3. Mark Silk comments on survey data from fivethirtyeight.com: noting that we have already known from polling data that Americans with college degrees are more likely to support Hillary Clinton, while those without college degrees trend toward Donald Trump, we now learn from fivethirtyeight that that there's also a religious correlation complementing the education data, especially when we're looking at the presidential choices of white Americans. Mark sums this up:
Seventy-seven percent of non-religious-attending white college graduates support Clinton, as compared to 23 percent of weekly-attenders who never went to college. If they are religious attenders and have a college degree, they're far more likely to support Clinton than non-degree-holding weekly or occasional religious attenders.
In other words, Trump's white followers — which is to say, most of them — tend to be religious attenders who are "largely uneducated."
They're not poor. "Despite the myth that Trump’s base is poor whites," writes Beckman, "income is the least predictive of white voter support among the seven demographic variables tracked by the poll."
Again, note Mark Silk's underscoring of the phrases "religious attenders" as contrasted with "non-religious attending" white college graduates. White + regular attendee at religious services + largely uneducated: together, these three factors are highly predictive of who is supporting Donald Trump, according to these findings.
The question these data raise: where are less educated, religious-attending white people who are strongly supporting Donald Trump hearing that he's the candidate for them to support? An obvious deduction: many of them may well be hearing this in their religious communities. I would be strongly inclined to conclude that this is true beyond the shadow of a doubt in the bible belt, where Donald Trump's support is stronger than in any other part of the country — among white evangelicals.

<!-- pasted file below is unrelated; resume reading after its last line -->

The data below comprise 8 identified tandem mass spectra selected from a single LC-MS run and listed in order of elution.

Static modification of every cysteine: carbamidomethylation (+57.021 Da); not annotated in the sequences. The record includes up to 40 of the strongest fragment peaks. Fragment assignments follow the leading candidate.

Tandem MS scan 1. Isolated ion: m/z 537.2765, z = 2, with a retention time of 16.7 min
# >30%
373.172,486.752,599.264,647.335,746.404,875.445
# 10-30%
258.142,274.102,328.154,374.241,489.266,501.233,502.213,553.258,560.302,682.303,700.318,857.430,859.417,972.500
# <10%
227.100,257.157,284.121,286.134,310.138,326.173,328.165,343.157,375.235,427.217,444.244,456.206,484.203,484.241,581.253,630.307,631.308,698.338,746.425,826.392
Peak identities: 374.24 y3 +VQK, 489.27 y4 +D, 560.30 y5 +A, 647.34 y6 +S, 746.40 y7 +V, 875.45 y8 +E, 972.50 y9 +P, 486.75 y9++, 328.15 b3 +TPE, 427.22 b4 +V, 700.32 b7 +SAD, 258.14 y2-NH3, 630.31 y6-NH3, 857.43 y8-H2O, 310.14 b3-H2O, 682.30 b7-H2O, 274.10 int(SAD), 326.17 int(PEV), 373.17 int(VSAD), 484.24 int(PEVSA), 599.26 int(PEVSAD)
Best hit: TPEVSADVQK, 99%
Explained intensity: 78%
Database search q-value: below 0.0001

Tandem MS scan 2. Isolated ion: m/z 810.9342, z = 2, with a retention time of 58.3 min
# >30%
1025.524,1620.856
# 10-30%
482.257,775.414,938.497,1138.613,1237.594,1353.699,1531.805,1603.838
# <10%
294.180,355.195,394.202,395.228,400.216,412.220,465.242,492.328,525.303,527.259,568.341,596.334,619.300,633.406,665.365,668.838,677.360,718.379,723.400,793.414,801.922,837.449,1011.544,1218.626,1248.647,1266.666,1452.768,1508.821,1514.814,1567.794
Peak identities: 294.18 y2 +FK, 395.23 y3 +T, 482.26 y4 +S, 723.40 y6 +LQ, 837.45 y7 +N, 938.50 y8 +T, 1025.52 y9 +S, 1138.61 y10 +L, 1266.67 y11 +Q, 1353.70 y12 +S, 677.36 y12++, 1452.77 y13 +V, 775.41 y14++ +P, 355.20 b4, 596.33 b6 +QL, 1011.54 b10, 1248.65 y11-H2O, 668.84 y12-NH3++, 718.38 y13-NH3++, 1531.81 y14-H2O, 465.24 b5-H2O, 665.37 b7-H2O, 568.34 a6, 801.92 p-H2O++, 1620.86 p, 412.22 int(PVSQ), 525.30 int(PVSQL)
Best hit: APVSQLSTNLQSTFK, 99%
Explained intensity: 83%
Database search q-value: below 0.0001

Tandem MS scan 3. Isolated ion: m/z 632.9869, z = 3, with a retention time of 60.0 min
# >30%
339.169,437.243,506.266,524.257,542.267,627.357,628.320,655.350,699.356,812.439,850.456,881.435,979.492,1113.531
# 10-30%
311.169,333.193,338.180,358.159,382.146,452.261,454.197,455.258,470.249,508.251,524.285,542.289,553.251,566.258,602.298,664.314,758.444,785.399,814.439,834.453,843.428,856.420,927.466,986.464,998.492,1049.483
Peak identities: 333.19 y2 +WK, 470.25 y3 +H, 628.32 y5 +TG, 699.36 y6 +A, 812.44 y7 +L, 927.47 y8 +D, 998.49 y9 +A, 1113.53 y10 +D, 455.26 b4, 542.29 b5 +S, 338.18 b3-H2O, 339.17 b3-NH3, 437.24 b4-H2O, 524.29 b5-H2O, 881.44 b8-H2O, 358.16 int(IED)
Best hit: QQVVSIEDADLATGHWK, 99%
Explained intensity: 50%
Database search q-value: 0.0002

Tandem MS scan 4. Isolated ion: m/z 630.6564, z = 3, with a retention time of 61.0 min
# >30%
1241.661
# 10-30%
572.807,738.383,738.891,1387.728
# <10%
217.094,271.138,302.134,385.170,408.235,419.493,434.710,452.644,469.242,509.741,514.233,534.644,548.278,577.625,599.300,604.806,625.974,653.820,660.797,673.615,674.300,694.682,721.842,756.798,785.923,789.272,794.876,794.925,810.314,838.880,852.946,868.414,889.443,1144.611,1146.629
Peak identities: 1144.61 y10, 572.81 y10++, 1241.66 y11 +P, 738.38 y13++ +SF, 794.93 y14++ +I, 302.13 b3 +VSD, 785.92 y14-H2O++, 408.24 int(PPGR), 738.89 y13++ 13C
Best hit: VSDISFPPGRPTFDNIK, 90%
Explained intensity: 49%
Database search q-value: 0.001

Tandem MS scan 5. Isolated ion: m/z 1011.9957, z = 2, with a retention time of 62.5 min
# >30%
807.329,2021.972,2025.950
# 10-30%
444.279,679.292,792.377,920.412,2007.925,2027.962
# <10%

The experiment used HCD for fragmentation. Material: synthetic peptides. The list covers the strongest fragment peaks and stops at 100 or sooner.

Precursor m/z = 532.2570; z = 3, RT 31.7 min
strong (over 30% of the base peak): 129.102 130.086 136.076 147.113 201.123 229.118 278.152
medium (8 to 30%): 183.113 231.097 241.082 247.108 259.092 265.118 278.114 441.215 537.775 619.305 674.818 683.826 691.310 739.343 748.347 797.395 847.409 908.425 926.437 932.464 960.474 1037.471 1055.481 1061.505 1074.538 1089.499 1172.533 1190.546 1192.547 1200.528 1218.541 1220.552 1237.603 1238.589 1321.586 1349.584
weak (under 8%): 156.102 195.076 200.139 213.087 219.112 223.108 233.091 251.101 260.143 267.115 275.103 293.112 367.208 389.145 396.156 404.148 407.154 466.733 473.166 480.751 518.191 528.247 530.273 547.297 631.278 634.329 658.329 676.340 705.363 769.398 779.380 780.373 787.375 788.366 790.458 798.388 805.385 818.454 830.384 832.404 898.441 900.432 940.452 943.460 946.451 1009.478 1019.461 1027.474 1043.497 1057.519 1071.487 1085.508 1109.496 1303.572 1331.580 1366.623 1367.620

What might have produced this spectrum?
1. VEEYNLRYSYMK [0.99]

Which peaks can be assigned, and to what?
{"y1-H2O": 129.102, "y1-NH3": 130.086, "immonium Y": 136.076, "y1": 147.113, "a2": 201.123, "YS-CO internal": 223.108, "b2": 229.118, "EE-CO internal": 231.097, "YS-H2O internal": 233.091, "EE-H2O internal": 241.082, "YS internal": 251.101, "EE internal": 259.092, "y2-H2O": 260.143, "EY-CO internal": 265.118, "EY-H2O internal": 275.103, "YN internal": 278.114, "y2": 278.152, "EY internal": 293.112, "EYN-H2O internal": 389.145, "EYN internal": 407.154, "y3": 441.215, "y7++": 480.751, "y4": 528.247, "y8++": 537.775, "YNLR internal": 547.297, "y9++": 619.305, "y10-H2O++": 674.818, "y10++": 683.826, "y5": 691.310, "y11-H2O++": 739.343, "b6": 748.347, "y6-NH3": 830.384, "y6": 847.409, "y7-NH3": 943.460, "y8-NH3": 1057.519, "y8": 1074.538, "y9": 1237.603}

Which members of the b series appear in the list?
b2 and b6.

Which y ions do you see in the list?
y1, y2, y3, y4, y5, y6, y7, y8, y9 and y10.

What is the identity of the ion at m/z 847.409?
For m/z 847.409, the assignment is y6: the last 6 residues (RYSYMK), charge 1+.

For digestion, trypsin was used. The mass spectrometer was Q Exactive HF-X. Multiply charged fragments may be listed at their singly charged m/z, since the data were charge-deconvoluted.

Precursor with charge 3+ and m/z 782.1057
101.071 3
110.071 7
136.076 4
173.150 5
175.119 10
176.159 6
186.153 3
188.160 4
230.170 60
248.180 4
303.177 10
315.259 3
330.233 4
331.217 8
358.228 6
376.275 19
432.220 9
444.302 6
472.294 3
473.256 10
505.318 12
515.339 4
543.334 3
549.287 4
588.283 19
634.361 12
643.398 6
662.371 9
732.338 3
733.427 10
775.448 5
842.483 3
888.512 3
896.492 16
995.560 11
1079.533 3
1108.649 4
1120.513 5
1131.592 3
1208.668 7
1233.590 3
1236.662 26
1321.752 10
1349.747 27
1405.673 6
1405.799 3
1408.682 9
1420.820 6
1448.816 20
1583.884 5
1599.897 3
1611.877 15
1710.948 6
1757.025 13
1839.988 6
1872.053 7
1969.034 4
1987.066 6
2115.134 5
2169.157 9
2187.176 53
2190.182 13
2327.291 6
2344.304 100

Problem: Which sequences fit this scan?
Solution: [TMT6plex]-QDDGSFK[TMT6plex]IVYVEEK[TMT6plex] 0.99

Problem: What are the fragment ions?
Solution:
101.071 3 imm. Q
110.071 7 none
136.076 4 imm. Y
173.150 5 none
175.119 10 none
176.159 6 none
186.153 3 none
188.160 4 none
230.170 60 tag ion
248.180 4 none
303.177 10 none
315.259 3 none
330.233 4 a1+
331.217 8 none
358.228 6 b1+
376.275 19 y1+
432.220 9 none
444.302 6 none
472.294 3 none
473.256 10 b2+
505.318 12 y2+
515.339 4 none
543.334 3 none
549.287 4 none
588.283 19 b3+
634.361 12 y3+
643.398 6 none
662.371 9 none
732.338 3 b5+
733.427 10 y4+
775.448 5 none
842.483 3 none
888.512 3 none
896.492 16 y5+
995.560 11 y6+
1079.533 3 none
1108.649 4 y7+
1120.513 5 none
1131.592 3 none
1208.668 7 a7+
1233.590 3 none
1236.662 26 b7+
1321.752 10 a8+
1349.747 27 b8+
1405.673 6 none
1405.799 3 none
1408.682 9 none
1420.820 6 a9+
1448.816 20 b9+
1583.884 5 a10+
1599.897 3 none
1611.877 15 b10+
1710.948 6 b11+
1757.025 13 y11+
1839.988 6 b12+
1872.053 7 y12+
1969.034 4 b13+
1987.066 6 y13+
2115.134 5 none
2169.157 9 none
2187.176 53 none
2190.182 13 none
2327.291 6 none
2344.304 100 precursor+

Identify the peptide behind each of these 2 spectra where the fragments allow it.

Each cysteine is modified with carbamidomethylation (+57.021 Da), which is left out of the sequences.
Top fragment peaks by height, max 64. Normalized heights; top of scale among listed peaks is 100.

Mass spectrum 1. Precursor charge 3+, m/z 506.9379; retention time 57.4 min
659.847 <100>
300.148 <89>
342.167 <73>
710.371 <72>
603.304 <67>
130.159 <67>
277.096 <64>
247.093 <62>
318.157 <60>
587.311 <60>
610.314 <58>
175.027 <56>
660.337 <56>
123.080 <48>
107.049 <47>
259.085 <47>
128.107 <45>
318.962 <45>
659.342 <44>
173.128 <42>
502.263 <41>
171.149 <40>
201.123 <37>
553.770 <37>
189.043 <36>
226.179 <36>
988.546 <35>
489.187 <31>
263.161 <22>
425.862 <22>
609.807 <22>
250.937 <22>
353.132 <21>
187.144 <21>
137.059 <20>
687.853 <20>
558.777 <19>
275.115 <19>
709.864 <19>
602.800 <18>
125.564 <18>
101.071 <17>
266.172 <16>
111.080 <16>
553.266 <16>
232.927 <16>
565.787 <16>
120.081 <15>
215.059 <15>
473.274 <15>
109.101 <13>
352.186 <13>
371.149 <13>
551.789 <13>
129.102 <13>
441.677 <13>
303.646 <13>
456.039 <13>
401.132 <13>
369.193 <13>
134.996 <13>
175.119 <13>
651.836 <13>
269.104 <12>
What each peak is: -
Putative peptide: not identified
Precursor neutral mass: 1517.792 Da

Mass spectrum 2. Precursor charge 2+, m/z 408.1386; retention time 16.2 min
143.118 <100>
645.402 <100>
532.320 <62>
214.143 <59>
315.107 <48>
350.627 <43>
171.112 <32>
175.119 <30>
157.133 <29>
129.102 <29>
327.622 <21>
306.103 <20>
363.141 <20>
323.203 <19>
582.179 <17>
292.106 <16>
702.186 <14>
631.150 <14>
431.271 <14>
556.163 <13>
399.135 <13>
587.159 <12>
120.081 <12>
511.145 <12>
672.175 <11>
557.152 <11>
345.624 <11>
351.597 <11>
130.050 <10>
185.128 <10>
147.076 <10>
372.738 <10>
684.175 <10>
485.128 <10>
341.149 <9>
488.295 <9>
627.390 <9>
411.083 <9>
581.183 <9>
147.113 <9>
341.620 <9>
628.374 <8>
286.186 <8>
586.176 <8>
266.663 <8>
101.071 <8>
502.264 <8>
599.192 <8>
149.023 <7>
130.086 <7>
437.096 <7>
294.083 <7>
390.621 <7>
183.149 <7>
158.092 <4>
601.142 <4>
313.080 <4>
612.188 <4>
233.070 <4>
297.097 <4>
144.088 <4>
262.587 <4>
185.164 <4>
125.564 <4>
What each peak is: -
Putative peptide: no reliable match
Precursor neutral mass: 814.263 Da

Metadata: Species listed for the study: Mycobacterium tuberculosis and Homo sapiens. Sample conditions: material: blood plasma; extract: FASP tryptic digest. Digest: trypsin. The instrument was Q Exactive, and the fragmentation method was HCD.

4. Ed Mazza reports that at a rally in Iowa last evening, Mr. Trump bragged about his strong support among (white) Christian conservatives. He asked his Christian supporters at the rally to raise their hands. Then he asked those in the room who were not Christian conservatives to identify themselves.
Reading this article this morning, I thought immediately, "So when will he start handing out yellow stars at his rallies?"
Having read all of these reports, do you see why I chose that passage from Catholic theologian Johann Baptist Metz as the headers for this posting? (The essay is in Love's Strategy: The Political Theology of Johann Baptist Metz, ed. John K. Downey [Harrisburg, PA: Trinity International, 1999], p. 141.) What sort of faith, Metz asks, was it that allowed us to go on believing undisturbed in my all-Catholic village in Bavaria, when a concentration camp in which human beings were being murdered was only miles away from the village?
Was it a "purely believed-in faith," a faith devoid of real compassion that nevertheless prided itself on talking nicely about compassion, where the very pride one took in being a compassionate person of faith undercut his or her need to be an authentically compassionate person of faith? What does frequent church attendance do to human beings?
And what is church for, if those who attend church more often than anyone else appear to have the smallest minds and hearts when questions of momentous moral consequence confront a culture? I'm asking because I sincerely want to understand.